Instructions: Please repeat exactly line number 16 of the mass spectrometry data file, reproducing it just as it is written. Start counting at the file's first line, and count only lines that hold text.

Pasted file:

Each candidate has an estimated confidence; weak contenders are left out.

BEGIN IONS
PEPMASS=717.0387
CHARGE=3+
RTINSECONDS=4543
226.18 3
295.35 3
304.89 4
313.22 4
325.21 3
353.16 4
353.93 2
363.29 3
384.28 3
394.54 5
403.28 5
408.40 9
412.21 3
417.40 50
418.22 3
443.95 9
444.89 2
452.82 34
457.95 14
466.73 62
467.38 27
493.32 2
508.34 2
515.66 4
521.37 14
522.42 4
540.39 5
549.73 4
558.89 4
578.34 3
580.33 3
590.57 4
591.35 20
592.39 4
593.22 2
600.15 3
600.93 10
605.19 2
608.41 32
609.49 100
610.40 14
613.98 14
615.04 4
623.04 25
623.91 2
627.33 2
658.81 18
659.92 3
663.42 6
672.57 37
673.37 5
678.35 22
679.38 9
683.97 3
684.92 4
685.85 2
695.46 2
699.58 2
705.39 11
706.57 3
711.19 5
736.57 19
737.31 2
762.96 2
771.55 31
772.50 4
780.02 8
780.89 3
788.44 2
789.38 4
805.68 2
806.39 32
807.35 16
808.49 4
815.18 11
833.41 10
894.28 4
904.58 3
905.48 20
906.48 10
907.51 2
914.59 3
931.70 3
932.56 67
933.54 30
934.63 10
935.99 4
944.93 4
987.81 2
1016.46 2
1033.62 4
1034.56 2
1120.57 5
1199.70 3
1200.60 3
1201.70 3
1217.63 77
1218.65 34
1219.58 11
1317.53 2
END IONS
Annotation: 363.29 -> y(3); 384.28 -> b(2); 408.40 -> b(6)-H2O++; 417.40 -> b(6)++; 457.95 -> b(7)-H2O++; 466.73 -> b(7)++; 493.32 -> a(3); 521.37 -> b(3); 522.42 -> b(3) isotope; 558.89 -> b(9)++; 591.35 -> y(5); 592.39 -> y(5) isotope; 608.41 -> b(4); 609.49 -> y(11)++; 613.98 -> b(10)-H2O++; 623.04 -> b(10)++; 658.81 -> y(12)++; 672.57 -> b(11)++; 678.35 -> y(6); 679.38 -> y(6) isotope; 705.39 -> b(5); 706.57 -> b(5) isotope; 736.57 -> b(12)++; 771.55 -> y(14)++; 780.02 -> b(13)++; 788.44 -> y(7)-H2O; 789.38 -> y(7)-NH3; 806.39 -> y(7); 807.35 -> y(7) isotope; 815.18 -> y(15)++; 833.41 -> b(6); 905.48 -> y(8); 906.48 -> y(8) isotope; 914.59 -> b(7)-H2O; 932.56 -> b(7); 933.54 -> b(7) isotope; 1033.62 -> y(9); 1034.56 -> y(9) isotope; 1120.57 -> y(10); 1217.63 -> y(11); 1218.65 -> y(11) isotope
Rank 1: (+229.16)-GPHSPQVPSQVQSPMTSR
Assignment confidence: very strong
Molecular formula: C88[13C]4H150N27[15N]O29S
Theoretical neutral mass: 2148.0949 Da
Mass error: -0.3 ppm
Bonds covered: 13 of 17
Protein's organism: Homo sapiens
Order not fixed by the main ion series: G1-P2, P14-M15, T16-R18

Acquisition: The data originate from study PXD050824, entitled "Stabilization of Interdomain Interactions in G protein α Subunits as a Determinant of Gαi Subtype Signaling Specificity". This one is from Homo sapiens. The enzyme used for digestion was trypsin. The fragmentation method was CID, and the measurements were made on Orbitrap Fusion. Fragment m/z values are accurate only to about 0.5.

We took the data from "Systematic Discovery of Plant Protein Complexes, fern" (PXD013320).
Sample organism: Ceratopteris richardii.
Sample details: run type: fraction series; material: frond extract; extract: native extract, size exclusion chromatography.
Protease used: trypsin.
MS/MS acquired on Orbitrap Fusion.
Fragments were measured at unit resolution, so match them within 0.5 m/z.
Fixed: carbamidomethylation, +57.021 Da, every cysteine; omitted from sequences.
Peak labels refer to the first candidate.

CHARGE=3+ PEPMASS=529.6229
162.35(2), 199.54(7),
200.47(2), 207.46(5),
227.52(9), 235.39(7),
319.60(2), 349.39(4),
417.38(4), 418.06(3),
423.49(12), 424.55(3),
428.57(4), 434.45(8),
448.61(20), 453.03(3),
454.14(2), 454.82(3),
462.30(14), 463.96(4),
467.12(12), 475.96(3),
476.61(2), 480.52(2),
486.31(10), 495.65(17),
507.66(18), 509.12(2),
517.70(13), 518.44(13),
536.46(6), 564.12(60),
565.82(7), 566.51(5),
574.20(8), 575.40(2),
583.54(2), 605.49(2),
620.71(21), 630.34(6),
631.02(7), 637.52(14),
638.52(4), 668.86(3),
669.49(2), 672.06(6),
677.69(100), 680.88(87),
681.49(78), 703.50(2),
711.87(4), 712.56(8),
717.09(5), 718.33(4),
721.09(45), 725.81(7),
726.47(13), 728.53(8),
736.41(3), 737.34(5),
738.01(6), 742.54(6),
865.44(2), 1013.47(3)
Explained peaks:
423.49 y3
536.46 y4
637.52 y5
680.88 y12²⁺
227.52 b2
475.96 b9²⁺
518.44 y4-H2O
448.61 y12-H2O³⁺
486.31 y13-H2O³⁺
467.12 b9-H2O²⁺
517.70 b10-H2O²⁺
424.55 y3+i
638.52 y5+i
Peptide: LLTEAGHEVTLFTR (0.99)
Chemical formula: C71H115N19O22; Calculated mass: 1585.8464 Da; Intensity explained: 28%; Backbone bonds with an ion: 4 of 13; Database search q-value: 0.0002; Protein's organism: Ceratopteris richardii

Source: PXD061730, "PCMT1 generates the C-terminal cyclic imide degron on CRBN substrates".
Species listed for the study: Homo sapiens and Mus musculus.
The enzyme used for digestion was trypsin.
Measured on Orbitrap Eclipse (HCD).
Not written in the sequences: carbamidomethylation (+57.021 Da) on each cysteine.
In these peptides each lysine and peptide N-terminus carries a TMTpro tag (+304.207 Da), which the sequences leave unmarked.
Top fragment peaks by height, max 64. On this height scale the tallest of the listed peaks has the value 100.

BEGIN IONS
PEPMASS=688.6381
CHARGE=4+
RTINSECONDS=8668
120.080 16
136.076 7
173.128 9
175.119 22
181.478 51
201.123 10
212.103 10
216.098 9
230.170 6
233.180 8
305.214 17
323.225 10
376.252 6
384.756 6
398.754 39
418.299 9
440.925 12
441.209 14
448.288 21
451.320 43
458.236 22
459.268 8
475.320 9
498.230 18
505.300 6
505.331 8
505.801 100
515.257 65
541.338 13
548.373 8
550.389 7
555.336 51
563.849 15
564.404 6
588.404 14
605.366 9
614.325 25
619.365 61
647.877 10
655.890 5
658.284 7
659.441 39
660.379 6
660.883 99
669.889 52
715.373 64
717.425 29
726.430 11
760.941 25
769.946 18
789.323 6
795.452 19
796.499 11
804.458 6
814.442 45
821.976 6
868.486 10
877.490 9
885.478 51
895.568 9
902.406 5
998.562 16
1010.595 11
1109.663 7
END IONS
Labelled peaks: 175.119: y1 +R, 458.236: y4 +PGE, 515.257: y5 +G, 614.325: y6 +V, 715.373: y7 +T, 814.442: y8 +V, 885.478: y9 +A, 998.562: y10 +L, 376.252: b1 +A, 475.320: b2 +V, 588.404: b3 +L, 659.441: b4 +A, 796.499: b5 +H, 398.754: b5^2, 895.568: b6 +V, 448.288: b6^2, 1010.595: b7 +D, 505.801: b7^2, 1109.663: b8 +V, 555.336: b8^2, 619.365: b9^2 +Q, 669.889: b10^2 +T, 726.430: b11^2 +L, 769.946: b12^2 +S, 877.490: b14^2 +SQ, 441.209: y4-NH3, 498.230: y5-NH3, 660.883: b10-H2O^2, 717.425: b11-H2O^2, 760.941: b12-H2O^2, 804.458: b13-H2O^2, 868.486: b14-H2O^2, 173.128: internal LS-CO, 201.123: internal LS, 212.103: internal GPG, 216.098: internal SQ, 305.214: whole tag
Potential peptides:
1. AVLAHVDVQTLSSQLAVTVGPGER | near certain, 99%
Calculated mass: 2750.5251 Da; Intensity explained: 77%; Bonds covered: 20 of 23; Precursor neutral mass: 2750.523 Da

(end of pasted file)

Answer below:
403.28 5